Certified Personal Trainer Exercise Programming exercise progressions Fitness Resistance Training personal training exercise regressions

Exercise Progressions and Regressions: How To's of Scaling Movement

Ken Miller, MS, NASM Master Instructor, NASM-CPT, CES, PES, GFS 0

“You need good form,” or “technique is
everything” are just a couple of the staple statements you hear fitness
professionals and strength coaches say. This is what personal trainers are
known and hired for, making sure that the client is using good technique. What
happens when a client starts to fatigue and form and technique go out the
window? Or, on the flip side, what if an exercise has become too easy? The trainer’s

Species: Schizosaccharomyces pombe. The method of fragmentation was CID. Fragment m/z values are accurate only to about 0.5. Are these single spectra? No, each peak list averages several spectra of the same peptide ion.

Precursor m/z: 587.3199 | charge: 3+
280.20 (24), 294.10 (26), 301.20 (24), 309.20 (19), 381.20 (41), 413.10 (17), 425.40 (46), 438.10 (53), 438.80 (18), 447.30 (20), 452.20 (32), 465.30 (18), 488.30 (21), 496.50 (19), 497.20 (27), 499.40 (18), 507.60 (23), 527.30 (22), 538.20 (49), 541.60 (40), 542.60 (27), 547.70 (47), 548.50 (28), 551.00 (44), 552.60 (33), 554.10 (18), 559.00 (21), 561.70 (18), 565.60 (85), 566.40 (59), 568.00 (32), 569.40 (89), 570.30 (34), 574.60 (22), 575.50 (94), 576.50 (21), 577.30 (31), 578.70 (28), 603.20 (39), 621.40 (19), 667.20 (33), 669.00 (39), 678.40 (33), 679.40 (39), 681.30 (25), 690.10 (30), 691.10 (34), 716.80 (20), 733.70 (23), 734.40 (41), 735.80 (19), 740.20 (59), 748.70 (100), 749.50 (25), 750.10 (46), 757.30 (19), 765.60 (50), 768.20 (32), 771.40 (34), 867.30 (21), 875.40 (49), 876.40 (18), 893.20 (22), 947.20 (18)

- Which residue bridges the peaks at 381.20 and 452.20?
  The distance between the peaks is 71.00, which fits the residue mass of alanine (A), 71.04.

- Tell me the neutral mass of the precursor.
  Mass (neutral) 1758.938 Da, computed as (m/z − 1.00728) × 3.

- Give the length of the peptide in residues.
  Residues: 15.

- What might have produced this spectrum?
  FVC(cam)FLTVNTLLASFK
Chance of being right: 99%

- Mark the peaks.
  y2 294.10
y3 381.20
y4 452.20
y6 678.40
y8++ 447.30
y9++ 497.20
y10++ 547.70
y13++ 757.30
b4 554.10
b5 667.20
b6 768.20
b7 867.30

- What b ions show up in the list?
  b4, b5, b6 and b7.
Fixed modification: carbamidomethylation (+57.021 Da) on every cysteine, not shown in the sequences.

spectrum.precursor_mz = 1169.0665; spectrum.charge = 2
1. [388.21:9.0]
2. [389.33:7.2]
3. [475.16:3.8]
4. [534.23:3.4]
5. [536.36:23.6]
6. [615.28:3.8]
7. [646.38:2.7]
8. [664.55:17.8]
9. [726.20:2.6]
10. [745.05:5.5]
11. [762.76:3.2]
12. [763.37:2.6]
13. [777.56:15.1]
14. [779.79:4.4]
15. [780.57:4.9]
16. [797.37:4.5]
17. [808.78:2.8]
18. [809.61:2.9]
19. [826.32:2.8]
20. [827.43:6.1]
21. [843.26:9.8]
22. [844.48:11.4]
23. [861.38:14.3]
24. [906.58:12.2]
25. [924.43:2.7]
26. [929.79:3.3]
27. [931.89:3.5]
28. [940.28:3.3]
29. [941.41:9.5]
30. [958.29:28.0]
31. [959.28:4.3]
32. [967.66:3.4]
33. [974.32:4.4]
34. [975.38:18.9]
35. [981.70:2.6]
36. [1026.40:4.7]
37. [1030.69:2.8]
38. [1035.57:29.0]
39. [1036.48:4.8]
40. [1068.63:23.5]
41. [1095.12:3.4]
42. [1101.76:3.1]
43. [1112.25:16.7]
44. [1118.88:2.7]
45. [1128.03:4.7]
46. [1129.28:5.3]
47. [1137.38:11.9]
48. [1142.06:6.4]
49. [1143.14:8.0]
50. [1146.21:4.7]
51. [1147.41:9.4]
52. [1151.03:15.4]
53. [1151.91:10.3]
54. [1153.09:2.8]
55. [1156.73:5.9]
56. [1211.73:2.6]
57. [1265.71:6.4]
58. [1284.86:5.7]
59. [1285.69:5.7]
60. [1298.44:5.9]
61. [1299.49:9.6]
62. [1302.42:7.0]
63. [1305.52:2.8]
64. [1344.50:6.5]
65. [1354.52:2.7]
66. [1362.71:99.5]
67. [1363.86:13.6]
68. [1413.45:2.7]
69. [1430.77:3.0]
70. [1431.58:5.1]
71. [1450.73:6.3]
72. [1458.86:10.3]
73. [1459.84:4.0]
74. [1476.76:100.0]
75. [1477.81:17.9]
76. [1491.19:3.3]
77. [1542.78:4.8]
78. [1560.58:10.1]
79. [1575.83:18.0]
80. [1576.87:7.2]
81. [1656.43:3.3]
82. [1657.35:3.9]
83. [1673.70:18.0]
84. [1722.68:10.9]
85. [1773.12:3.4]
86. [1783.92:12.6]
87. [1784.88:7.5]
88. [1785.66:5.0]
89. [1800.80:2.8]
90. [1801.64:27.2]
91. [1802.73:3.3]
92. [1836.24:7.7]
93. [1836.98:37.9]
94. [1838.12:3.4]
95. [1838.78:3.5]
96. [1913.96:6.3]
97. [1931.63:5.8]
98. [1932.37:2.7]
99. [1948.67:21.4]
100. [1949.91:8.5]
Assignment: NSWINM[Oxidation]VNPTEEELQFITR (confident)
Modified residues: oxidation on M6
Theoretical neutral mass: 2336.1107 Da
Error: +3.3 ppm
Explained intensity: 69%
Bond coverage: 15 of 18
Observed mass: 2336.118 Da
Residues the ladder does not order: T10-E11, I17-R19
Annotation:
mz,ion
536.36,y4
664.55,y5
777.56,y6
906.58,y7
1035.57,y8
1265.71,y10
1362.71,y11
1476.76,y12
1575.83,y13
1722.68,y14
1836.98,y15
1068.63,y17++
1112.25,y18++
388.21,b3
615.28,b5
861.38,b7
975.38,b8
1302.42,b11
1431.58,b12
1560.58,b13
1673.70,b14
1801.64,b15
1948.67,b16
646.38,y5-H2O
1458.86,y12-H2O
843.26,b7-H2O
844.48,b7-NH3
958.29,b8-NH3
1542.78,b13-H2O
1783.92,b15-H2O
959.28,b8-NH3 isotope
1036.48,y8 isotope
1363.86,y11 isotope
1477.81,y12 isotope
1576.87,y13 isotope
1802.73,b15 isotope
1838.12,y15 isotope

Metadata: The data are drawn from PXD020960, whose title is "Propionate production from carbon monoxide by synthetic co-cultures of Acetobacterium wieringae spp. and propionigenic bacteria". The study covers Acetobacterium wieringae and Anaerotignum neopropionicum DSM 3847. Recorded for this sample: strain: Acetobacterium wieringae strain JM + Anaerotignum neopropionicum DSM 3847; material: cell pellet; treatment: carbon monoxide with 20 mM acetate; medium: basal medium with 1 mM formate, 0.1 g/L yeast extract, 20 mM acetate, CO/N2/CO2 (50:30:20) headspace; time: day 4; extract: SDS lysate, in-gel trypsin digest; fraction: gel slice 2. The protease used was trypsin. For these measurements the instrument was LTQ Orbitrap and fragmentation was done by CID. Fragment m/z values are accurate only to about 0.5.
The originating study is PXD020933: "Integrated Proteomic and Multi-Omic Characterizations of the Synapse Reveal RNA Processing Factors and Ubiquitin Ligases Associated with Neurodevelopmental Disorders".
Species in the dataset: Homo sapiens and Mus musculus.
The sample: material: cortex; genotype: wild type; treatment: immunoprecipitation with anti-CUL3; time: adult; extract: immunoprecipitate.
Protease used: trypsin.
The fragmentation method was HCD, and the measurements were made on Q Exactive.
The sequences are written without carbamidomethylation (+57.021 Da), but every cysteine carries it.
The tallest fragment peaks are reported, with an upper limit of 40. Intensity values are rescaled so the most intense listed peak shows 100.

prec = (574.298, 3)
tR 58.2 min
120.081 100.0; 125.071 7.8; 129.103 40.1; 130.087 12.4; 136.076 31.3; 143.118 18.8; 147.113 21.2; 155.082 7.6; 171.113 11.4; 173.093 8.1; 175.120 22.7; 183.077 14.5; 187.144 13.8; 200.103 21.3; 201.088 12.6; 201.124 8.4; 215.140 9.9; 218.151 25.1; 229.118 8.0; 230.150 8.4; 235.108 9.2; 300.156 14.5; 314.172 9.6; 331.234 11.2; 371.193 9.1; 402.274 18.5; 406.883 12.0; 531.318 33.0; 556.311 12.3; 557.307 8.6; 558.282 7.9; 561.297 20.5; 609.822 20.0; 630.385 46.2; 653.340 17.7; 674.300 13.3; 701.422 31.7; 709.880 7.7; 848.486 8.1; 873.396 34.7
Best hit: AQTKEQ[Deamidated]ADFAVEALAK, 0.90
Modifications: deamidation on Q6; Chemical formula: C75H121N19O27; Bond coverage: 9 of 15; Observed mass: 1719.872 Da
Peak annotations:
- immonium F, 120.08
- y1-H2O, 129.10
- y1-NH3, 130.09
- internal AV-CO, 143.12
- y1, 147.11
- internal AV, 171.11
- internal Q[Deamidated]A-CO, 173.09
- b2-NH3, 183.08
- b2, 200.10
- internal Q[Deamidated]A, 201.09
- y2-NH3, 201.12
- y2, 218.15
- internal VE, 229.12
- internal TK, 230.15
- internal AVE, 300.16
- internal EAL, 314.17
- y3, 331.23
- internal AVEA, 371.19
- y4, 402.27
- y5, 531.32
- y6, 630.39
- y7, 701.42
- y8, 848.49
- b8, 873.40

ability to modify an exercise through regressions or progressions, or what can
be called micro-changes, becomes a valuable tool in their training toolbox.

Why is good technique important?

When you evaluate three typical goals that a client may have – body composition change, performance enhancement, wellness or general fitness – you will have some form of resistance training in their programming. Resistance training can happen in multiple ways, whether body weight, free weights, machines, bands and tubing, suspension trainers or the endless variety of modalities and equipment choices on the market place. No matter the choice, safety and effectiveness of the exercise are important. No one wants to put themselves in harm's way by doing an exercise incorrectly or waste their time on an exercise program that won’t achieve their goals.